Evaluating Refugee Status
The United Nations High Commissioner for Refugees (UNHCR) predicts that in 2017 there will be around 60 million ‘persons of concern’ on their books, including 16 million refugees and 32 million Internally Displaced Persons. The amount requested by the organisation for their protection exceeds $6.4 billion dollars, with the majority of this money being targeted at programmes in the Middle East or Africa.
It is often presented as an unquestioned good that though the number of individuals requiring protection from this organisation is increasing, there is at least a refugee regime there to support them. What goes unchallenged, however, is that the average time people are in a protracted refugee situation appears to be on the rise as UNHCR is increasingly failing to provide these individuals with durable solutions. From the perspectives of those individuals living through this scenario therefore, should we continue to support UNHCR’s expansion?
Part of answering this question involves asking whether refugee status does indeed provide the best – and preferred - conduit to protection for individuals. For some, it is undoubtedly a necessary and welcome form of legal recognition. For others, however, it may constitute a status conferred on them largely without informed consent, which undermines their mobility and psycho-social security. Being labelled a refugee can lead to individuals being confined to hostile camp environments, treated with varying degrees of stigma, or establish expectations of support that are continually and damagingly undelivered on.
There is thus work being done, for example, which suggests that certain individuals would rather circumvent refugee status altogether and seek protection through alternative channels, such as higher education or labour mobility. My postdoctoral research at LMH contributes to this field of scholarship by asking individuals, mainly from Eritrea, how they understand the role and value of refugee status. How does it help them find solutions to their forced exile? And how does refugee status alter their expectations, of access to protection and to durable solutions? This research will take me to Kampala, Khartoum and Asmara, and I hope allow me to begin answering the broader question of what the perceived ‘value’ of refugee status is – or is not - to one group of individuals to which it is applied.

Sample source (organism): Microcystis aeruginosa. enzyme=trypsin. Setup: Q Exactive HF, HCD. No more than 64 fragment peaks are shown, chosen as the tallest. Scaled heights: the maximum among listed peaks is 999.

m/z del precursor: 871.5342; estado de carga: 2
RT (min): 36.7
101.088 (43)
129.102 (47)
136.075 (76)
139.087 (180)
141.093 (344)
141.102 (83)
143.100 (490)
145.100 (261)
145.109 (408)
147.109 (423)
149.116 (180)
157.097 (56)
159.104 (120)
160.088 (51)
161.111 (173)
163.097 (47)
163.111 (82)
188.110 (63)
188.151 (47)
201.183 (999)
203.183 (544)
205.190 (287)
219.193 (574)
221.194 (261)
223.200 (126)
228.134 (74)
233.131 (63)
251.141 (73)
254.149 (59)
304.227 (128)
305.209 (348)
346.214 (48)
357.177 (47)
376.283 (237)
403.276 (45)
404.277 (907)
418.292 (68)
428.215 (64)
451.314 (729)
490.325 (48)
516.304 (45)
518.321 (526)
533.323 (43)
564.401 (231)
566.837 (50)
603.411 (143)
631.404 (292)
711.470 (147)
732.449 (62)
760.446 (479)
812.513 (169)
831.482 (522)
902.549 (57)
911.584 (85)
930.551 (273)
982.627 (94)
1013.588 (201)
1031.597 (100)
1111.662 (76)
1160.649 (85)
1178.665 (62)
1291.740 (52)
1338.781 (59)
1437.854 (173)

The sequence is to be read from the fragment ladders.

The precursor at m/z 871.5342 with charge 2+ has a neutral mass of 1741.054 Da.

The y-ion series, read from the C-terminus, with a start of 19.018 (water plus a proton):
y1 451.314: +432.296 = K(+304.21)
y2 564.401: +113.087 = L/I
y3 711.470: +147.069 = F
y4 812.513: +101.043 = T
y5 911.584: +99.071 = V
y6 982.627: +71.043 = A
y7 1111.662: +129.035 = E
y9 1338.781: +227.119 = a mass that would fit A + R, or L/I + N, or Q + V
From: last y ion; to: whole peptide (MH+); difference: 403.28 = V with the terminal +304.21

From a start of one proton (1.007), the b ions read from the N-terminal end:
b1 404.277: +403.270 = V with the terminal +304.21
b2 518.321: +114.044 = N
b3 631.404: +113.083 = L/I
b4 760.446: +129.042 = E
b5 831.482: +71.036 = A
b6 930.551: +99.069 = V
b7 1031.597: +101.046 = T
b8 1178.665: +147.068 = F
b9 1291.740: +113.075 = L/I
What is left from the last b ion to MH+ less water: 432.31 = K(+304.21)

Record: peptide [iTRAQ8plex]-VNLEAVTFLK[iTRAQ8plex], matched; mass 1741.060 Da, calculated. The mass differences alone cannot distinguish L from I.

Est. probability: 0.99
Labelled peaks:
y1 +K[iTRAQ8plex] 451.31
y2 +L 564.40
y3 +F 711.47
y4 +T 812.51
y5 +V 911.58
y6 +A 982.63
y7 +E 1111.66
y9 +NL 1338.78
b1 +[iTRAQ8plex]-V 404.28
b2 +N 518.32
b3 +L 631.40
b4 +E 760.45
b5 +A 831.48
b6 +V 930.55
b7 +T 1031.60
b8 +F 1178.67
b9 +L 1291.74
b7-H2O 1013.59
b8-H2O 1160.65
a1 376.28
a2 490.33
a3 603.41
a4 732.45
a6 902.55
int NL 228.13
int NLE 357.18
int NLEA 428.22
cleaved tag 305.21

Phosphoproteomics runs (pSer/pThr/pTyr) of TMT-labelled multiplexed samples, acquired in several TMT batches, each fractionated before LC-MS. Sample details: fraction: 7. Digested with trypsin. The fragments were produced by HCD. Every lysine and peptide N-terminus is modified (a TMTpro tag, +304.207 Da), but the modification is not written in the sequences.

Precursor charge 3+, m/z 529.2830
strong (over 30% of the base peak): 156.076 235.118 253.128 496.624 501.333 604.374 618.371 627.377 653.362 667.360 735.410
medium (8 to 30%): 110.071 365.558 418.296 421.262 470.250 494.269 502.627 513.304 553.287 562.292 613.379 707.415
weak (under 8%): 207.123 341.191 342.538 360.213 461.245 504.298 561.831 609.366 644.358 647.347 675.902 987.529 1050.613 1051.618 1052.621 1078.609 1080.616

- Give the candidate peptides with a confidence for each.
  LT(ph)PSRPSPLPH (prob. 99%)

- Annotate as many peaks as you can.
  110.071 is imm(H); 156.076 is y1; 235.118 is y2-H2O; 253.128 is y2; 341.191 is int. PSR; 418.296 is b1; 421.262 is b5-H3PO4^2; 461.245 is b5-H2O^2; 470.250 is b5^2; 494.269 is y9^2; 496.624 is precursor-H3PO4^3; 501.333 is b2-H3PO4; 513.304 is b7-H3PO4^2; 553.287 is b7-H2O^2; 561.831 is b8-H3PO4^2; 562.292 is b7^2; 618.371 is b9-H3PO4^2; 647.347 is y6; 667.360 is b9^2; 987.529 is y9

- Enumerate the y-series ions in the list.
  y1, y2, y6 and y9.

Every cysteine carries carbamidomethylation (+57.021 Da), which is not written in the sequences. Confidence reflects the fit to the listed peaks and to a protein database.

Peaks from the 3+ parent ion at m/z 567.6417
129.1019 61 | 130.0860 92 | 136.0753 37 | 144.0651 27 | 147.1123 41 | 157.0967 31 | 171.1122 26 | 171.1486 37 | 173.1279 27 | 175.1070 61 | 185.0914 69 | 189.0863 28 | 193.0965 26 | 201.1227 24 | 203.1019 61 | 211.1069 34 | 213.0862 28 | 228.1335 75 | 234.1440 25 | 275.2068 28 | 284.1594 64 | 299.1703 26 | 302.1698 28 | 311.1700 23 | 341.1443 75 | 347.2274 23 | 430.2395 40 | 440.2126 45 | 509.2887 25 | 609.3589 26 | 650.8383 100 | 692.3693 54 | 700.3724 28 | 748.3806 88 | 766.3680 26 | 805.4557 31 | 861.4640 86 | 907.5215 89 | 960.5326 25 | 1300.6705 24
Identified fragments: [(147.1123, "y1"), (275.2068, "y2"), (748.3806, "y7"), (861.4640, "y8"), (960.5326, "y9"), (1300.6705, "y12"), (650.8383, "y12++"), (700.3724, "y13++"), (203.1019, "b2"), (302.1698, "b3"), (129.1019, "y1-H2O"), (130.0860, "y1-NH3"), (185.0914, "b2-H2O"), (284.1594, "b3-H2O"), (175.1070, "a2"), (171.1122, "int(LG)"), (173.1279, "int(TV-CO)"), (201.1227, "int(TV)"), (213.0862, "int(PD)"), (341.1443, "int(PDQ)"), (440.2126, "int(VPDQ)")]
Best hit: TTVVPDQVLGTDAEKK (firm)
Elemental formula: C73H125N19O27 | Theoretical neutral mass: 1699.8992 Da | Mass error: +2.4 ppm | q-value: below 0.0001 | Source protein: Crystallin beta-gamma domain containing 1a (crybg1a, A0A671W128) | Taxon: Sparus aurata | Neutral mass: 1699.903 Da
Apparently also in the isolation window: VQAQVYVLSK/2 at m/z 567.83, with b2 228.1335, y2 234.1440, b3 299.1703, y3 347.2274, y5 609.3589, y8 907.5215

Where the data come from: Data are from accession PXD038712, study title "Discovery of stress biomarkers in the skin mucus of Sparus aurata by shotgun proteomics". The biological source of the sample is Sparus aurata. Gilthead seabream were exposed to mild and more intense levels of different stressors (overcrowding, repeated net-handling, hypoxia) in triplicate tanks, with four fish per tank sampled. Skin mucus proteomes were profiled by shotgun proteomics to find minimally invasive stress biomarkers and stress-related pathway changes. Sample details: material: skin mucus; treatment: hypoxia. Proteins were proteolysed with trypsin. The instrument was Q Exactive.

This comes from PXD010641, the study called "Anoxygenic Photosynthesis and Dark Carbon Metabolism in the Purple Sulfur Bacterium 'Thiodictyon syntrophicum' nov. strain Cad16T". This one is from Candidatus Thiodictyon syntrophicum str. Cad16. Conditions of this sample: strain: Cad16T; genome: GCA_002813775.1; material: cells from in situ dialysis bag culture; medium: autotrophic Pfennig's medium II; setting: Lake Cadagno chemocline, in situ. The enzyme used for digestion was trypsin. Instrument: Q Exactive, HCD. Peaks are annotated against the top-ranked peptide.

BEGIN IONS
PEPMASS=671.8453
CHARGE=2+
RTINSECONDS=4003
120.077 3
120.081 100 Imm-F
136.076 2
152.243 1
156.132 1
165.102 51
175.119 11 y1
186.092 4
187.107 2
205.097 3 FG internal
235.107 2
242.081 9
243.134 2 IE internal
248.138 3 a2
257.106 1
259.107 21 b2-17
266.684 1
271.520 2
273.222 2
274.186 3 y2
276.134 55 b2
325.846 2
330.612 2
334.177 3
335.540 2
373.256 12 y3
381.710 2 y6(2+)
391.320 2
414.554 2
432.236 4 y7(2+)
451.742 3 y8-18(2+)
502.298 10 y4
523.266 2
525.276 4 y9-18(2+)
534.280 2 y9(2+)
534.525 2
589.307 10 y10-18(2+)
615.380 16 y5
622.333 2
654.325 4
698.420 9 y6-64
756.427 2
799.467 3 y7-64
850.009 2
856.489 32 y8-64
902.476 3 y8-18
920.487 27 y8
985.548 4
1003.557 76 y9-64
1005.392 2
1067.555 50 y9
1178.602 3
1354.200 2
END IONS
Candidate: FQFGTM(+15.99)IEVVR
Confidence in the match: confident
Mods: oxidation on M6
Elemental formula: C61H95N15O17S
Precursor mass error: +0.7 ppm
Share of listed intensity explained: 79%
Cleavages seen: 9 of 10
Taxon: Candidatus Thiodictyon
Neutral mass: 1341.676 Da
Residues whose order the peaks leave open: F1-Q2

- Georgia Cole, Joyce Pearce Junior Research Fellow in International Development (Refugees and Forced Migration)
Contributing to the IKEA Foundation’s Donor Strategy for Refugees
This past December, the IKEA Foundation—a major international donor, whose priorities include supporting refugees—convened representatives from its various partner organizations for a three-day meeting to discuss and develop its new donor strategy for 2015-2020. LMH became one of the IKEA Foundation’s partner organizations last year, when the Foundation agreed to fund the IKEA Research Fellowship in International Relations at LMH as a means of supporting innovative research into the Foundation’s priority areas, such as humanitarian response and rights protections for women and children.
As the IKEA Research Fellow, I attended this partner meeting, with much of my activity focused on the IKEA Foundation’s strategy for assisting refugees. I was part of a team including representatives from UNHCR, Oxfam (founded in Oxford), and Save the Children (founded by LMH alumna Eglantyne Jebb).
Drawing on our collective expertise and experience, we focused on developing the IKEA Foundation’s strategy for increasing refugees’ resilience to the effects of climate change. We discussed how refugees, who are already a vulnerable population, tend to be especially vulnerable to the effects of climate change, including various forms of extreme weather, drought, and resource scarcity. We reflected on the kinds of interventions the IKEA Foundation could support at the individual, community, and policy levels. We also brainstormed indicators for monitoring and evaluating the impacts of IKEA Foundation-funded projects in this area of refugee assistance.
- Nicole De Silva, former IKEA Research Fellow in International Relations